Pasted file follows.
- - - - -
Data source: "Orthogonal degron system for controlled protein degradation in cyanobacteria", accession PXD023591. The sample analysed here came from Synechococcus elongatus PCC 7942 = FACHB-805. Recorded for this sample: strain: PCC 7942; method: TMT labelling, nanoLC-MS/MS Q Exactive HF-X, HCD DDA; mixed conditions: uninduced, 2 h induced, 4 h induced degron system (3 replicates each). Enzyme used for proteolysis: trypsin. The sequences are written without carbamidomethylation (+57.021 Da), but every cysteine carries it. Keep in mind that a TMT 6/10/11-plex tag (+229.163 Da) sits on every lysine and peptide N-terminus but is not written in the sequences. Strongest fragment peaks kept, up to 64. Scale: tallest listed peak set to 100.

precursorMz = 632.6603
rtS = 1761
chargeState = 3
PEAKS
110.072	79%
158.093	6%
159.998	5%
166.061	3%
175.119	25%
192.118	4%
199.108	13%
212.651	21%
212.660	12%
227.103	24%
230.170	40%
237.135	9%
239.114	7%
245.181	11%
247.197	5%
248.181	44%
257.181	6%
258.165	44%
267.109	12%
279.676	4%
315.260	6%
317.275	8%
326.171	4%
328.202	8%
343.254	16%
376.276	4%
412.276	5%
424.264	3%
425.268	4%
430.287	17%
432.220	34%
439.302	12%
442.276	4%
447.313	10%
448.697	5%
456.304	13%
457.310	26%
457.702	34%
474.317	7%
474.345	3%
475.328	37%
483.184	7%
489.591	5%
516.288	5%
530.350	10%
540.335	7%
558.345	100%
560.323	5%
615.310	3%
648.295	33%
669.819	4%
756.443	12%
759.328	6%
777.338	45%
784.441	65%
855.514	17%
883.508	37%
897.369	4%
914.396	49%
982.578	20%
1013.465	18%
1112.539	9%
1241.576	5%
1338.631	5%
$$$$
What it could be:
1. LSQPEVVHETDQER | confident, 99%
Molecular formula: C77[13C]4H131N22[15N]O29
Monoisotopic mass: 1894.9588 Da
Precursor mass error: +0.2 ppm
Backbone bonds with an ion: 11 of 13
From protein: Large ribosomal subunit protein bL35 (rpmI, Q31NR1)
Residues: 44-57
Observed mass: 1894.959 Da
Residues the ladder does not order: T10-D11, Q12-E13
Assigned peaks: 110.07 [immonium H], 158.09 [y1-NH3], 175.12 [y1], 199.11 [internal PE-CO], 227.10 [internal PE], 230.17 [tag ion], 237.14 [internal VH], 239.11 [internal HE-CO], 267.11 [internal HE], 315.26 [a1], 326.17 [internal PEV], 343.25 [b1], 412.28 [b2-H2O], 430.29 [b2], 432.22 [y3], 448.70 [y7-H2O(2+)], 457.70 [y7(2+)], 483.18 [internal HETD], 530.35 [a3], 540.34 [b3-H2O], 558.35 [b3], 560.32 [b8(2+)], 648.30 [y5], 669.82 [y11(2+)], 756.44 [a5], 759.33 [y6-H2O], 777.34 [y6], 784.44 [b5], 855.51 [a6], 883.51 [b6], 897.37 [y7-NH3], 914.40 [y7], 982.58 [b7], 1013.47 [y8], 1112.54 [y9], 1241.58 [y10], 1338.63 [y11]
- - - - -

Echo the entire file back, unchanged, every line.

Data source: "Orthogonal degron system for controlled protein degradation in cyanobacteria", accession PXD023591. The sample analysed here came from Synechococcus elongatus PCC 7942 = FACHB-805. Recorded for this sample: strain: PCC 7942; method: TMT labelling, nanoLC-MS/MS Q Exactive HF-X, HCD DDA; mixed conditions: uninduced, 2 h induced, 4 h induced degron system (3 replicates each). Enzyme used for proteolysis: trypsin. The sequences are written without carbamidomethylation (+57.021 Da), but every cysteine carries it. Keep in mind that a TMT 6/10/11-plex tag (+229.163 Da) sits on every lysine and peptide N-terminus but is not written in the sequences. Strongest fragment peaks kept, up to 64. Scale: tallest listed peak set to 100.

precursorMz = 632.6603
rtS = 1761
chargeState = 3
PEAKS
110.072	79%
158.093	6%
159.998	5%
166.061	3%
175.119	25%
192.118	4%
199.108	13%
212.651	21%
212.660	12%
227.103	24%
230.170	40%
237.135	9%
239.114	7%
245.181	11%
247.197	5%
248.181	44%
257.181	6%
258.165	44%
267.109	12%
279.676	4%
315.260	6%
317.275	8%
326.171	4%
328.202	8%
343.254	16%
376.276	4%
412.276	5%
424.264	3%
425.268	4%
430.287	17%
432.220	34%
439.302	12%
442.276	4%
447.313	10%
448.697	5%
456.304	13%
457.310	26%
457.702	34%
474.317	7%
474.345	3%
475.328	37%
483.184	7%
489.591	5%
516.288	5%
530.350	10%
540.335	7%
558.345	100%
560.323	5%
615.310	3%
648.295	33%
669.819	4%
756.443	12%
759.328	6%
777.338	45%
784.441	65%
855.514	17%
883.508	37%
897.369	4%
914.396	49%
982.578	20%
1013.465	18%
1112.539	9%
1241.576	5%
1338.631	5%
$$$$
What it could be:
1. LSQPEVVHETDQER | confident, 99%
Molecular formula: C77[13C]4H131N22[15N]O29
Monoisotopic mass: 1894.9588 Da
Precursor mass error: +0.2 ppm
Backbone bonds with an ion: 11 of 13
From protein: Large ribosomal subunit protein bL35 (rpmI, Q31NR1)
Residues: 44-57
Observed mass: 1894.959 Da
Residues the ladder does not order: T10-D11, Q12-E13
Assigned peaks: 110.07 [immonium H], 158.09 [y1-NH3], 175.12 [y1], 199.11 [internal PE-CO], 227.10 [internal PE], 230.17 [tag ion], 237.14 [internal VH], 239.11 [internal HE-CO], 267.11 [internal HE], 315.26 [a1], 326.17 [internal PEV], 343.25 [b1], 412.28 [b2-H2O], 430.29 [b2], 432.22 [y3], 448.70 [y7-H2O(2+)], 457.70 [y7(2+)], 483.18 [internal HETD], 530.35 [a3], 540.34 [b3-H2O], 558.35 [b3], 560.32 [b8(2+)], 648.30 [y5], 669.82 [y11(2+)], 756.44 [a5], 759.33 [y6-H2O], 777.34 [y6], 784.44 [b5], 855.51 [a6], 883.51 [b6], 897.37 [y7-NH3], 914.40 [y7], 982.58 [b7], 1013.47 [y8], 1112.54 [y9], 1241.58 [y10], 1338.63 [y11]